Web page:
Georgia is among the states which hold that money or an instrument evidencing indebtedness may be the subject of an escrow, and that a real estate broker under these circumstances is an escrow agent. Carter v. Turbeville, 90 Ga. App. 367 (83 SE2d 72); McGinley v. Chappas, 91 Ga. App. 418 (1) (85 SE2d 791). As such, he is the agent of both parties, and no liability attaches from his failure to do anything not required by the express terms of the escrow or the intention and agreement of the parties. 30A CJS 992, Escrows, 8.
Williams v. Northside Realty Assoc., Inc., 116 Ga. App. 253, supra at 254.
(b) As stated in Carter,
the Supreme Court in Wellborn v. Weaver, 17 Ga. 267, 275, said: 'In every case of an escrow there is a contract and privity between the grantor and grantee. The person to whom the deed is delivered is, ,by mutual agreement, constituted the agent of both parties.
See, in this connection, 19 AmJur 430, sec. 13, as follows: 'In a broad sense, every depositary of an escrow is the agent of both parties. For the purpose of making delivery upon the performance of the conditions, he is no less the agent of the grantee than the agent of the grantor. He is empowered to aid neither, being merely the conduit used in the transaction for convenience and safety. He may, therefore, be looked upon as a special agent of both parties, with powers limited only to those stipulated in the escrow agreement. Strictly, however, the depositary is not an agent at all, but rather the trustee of an express trust with duties to perform for each of the parties, which duties neither can forbid without the consent of the other. When the depositary knows the terms of the agreement so that he may understand his duties, he acts by virtue of his own powers, and not as agent of anybody. To call him the agent of the parties leads to confusion. It is better to treat him, in accordance with his capacity, as a third party to whom the principal parties to the contract have intrusted certain authority by the escrow agreement. He must look to that intrusted authority for his powers and duties.'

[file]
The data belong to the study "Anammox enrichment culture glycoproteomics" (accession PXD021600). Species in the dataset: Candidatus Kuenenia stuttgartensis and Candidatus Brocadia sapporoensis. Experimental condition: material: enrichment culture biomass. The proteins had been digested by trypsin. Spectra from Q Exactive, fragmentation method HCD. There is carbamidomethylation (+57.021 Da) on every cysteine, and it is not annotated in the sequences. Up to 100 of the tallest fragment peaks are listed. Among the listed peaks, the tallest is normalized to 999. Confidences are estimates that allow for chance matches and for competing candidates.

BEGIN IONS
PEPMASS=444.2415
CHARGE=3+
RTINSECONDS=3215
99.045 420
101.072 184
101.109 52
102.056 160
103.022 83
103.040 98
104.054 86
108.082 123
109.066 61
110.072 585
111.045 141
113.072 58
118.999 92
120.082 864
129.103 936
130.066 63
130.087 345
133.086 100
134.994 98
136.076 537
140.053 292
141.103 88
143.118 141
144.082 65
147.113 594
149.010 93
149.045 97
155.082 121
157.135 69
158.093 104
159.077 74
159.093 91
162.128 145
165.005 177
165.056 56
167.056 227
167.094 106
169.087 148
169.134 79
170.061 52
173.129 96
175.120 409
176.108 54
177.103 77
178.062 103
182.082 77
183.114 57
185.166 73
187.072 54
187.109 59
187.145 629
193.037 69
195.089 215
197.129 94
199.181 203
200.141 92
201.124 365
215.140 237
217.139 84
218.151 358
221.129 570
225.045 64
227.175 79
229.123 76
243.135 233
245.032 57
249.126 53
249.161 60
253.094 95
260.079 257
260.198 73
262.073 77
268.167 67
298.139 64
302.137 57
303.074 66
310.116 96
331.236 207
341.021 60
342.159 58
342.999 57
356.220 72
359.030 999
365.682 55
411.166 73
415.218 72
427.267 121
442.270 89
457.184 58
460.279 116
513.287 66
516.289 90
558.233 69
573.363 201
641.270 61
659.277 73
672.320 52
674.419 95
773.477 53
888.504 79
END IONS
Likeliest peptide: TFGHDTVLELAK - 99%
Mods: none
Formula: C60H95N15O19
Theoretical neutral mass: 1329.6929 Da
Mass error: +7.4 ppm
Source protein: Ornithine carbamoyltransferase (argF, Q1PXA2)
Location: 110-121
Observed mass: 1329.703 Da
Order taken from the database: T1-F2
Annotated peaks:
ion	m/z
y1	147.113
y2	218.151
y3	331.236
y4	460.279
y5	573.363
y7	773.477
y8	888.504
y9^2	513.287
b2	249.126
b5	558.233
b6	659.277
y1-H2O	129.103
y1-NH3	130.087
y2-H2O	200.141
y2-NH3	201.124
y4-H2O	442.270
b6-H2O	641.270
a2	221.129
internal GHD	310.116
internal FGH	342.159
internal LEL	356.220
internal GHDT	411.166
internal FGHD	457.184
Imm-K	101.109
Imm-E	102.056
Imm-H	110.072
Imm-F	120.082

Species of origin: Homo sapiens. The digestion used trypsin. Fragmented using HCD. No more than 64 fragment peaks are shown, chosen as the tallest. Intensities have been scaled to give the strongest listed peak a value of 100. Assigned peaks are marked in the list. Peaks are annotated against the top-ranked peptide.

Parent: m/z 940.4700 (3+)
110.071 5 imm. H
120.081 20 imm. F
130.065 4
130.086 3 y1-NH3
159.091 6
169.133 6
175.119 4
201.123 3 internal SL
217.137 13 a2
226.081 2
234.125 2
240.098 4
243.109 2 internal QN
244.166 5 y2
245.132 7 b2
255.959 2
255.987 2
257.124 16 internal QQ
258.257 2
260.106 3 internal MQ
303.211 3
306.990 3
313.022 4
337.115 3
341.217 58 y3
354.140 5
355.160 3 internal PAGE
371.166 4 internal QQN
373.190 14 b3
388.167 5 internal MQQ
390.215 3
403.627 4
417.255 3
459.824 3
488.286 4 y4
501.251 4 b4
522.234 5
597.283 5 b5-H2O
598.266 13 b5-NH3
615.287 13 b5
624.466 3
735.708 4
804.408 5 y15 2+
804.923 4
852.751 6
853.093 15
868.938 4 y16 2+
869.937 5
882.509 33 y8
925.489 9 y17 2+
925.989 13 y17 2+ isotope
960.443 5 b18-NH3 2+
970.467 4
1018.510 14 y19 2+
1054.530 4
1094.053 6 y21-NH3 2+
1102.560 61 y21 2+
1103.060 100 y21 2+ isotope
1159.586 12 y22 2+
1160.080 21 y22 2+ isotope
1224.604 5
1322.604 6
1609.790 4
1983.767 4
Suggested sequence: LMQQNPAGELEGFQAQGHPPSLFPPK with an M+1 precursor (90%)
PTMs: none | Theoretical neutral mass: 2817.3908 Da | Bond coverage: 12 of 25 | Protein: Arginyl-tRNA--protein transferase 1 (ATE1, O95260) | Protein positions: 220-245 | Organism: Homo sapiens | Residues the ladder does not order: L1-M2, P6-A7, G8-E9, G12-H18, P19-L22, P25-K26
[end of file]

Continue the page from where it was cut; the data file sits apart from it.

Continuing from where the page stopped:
Carter v. Turbeville, 90 Ga. 367, supra at 370-371 (1a).
2. Punitive damages are authorized whenever there is evidence of wilful misconduct, malice, fraud, wantonness, or oppression, or that entire want of care which would raise the presumption of a conscious indifference to consequences. Deavers v. Standridge, 144 Ga. App. 673, 676 (3) (242 SE2d 331) (1978) and cits.
Thus, the questions are: (1) whether Fickling, in moving for partial summary judgment with regard to Giddens' punitive-damage claim, carried its burden of proving the nonexistence of any genuine issue concerning the facts material to the recovery of punitive damages; and (2) whether Giddens then carried its resulting burden of establishing the existence of a material issue of fact on this question. Liberty Life Ins. Co. v. Hartley Constr. Co., 258 Ga. 808 (375 SE2d 222) (1989), reversing Hartley Constr. Co. v. Liberty Life Ins. Co., 187 Ga. App. 849 (371 SE2d 657) (1988).